Democracy Now! Interview on International Women’s Day

After school, my five-year-old daughter Imani and I went to Washington Square Park for a rally and march in┬áhonor of girls and women. Imani’s first interview was with The When Project. It went something like this: Q: Would you like to be president someday? A: Yes. Q: What will you do when you are president? A: I will share my money with poor people.   … Continue reading Democracy Now! Interview on International Women’s Day

Mommy, Is Hate a Bad Word?

I became a mother accidentally. I had decided at some point in my turbulent twenties that I would not birth children, for fear that they would be too much like me. Nor had I ever planned to adopt. Children would be incompatible with the life of travel and abandon which I had dreamed up for myself for as long as I could remember, and which … Continue reading Mommy, Is Hate a Bad Word?

DeVostation Blues

As I bid goodbye to the security guards and make my way through the crowd of students who always linger for a few minutes after school, smoking cigarettes and teasing each other, I feel alone and broken, enraged by the confirmation of an unqualified, miseducated billionaire to lead the department for which I work and on whose decisions depend the lives of millions of America’s … Continue reading DeVostation Blues

I Am an American

I am an American. Because when the principal told me to take off my earrings and stop using the yellow ruled paper, I told her I wouldn’t. Because I was free. I told her what difference did it make the color of the paper on which I was writing compositions and formulas that were earning me excellent marks. I liked the yellow paper, and the … Continue reading I Am an American

To My Sisters of Color

My skin color speaks of a history of unforgivable wrongs, of oppression injected into the bone marrow of people who look like you, like my husband and children. My skin color tells stories of slave owners, juries and judges who send young boys to prison for life, police officers who shoot, beat, and choke innocent men, women, and children to death, those who seek to … Continue reading To My Sisters of Color

A Letter to Students

Dear students, Welcome to a new semester. I am excited to see you again, and to meet those of you whom I only know from hallways, trips, and staff meeting conversations. However our journey unfolds, I know that we will grow, make memories, struggle, overcome challenges, and learn together. Currently in my tenth year in the classroom, I have somewhat of an identity as a … Continue reading A Letter to Students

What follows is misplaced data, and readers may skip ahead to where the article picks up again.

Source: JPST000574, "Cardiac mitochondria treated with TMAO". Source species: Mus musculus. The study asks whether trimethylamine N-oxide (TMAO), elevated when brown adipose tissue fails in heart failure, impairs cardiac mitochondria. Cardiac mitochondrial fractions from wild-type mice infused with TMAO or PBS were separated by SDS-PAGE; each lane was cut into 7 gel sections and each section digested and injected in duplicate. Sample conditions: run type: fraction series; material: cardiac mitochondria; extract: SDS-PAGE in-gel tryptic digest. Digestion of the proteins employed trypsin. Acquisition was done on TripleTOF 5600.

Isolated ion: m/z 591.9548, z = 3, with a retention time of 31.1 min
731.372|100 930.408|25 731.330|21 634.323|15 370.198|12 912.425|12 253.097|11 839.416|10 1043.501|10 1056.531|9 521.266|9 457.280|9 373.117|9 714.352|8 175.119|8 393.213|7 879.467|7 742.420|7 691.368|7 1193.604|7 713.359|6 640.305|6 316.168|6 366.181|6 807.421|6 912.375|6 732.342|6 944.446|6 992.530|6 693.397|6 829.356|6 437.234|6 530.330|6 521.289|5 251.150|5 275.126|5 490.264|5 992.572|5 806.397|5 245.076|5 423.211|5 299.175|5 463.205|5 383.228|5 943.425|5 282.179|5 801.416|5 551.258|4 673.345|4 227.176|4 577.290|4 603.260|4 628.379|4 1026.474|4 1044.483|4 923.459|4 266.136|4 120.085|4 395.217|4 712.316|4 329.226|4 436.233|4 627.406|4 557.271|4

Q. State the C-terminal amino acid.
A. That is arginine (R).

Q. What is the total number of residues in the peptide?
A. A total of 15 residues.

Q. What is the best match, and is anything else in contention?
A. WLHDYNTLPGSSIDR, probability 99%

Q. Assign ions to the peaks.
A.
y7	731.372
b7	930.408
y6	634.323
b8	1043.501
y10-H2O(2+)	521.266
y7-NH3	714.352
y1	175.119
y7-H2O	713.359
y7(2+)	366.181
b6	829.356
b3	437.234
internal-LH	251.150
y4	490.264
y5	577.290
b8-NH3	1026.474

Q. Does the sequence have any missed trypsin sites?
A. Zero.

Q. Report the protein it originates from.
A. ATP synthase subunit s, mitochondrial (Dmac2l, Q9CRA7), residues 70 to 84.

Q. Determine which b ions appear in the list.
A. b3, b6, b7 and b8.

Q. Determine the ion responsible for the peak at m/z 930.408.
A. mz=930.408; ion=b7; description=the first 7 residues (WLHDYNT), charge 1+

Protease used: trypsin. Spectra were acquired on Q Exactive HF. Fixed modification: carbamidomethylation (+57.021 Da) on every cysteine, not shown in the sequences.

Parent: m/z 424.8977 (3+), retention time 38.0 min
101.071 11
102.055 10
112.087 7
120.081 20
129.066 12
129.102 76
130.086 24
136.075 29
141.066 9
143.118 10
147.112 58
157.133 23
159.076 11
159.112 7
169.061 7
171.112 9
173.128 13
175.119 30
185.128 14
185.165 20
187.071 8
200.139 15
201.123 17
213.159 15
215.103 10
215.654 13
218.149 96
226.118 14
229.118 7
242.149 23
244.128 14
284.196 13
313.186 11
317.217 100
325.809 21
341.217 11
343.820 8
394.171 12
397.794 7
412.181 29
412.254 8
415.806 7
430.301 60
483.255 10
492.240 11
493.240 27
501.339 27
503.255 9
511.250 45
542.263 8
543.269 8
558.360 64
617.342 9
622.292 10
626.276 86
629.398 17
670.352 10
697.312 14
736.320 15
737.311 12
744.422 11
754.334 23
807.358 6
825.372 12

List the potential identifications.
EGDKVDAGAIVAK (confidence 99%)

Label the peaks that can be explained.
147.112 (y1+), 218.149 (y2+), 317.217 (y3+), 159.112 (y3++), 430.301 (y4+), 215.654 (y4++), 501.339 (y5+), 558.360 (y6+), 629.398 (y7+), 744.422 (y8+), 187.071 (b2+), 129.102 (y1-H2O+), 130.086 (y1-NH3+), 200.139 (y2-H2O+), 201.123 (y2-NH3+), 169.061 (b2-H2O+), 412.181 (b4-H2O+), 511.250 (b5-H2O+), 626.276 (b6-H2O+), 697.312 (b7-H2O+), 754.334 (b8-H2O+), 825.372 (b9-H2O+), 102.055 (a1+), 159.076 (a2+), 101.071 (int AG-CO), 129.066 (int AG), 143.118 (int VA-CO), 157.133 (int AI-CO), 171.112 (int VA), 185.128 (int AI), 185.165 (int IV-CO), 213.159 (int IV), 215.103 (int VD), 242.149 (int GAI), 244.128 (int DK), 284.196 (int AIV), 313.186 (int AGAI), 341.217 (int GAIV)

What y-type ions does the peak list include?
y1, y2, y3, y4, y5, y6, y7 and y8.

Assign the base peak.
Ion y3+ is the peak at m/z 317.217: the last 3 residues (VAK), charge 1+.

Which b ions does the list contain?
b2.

Women Rising

When women unite, we part seas and move mountains. When women stand together, even the wealthiest of men in the world can’t afford to build a mightier wall. When women’s voices rise in a collective roar, the only way to survive our fierceness is to agree to listen. Women have always come together in the face of destruction. But the tsunamis, earthquakes, and tyrants that … Continue reading Women Rising

The People’s Inaugural Address

My friend and I have now given up on the ridiculous idea that we might find each other in a crowd of twenty-five thousand. I am only a few blocks away from the stage from which Michael Moore, Rosie Perez, Mayor De Blasio, Robert De Niro, Reverend Al Sharpton, Natalie Merchant, Mark Ruffalo, Alec Baldwin, Melissa Mark-Veverito, Sally Field, Cynthia Nixon, and others are addressing … Continue reading The People’s Inaugural Address

What’s the Point?

He says he’s not gonna do it. He says he doesn’t feel like it. Excuse me? 3. He says he’s missed too many classes without an excuse, and he’s not getting credit for the class anyway. So what’s the point of writing this essay? Excuse me? 2. He says he doesn’t want to try and get it done because it’s too late. He doesn’t wanna … Continue reading What’s the Point?